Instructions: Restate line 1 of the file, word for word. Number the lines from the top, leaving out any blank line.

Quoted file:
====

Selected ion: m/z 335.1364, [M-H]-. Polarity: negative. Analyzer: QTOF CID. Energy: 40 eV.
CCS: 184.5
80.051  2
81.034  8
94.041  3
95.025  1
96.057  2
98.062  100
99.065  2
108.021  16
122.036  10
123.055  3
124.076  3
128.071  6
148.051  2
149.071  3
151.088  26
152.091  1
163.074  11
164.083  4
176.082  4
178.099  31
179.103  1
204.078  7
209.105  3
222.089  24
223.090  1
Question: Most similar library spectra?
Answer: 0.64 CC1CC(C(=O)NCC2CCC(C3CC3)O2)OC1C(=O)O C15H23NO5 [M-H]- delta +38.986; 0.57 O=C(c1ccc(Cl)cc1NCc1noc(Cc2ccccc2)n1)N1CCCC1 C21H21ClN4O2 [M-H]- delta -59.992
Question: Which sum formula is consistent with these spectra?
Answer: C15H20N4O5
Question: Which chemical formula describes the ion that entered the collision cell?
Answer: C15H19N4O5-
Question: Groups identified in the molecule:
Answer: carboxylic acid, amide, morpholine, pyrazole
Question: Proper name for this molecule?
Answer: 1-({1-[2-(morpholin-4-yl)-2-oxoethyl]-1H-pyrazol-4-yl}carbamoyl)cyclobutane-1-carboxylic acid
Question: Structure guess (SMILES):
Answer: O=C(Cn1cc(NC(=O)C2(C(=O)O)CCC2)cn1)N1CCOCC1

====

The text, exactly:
Selected ion: m/z 335.1364, [M-H]-. Polarity: negative. Analyzer: QTOF CID. Energy: 40 eV.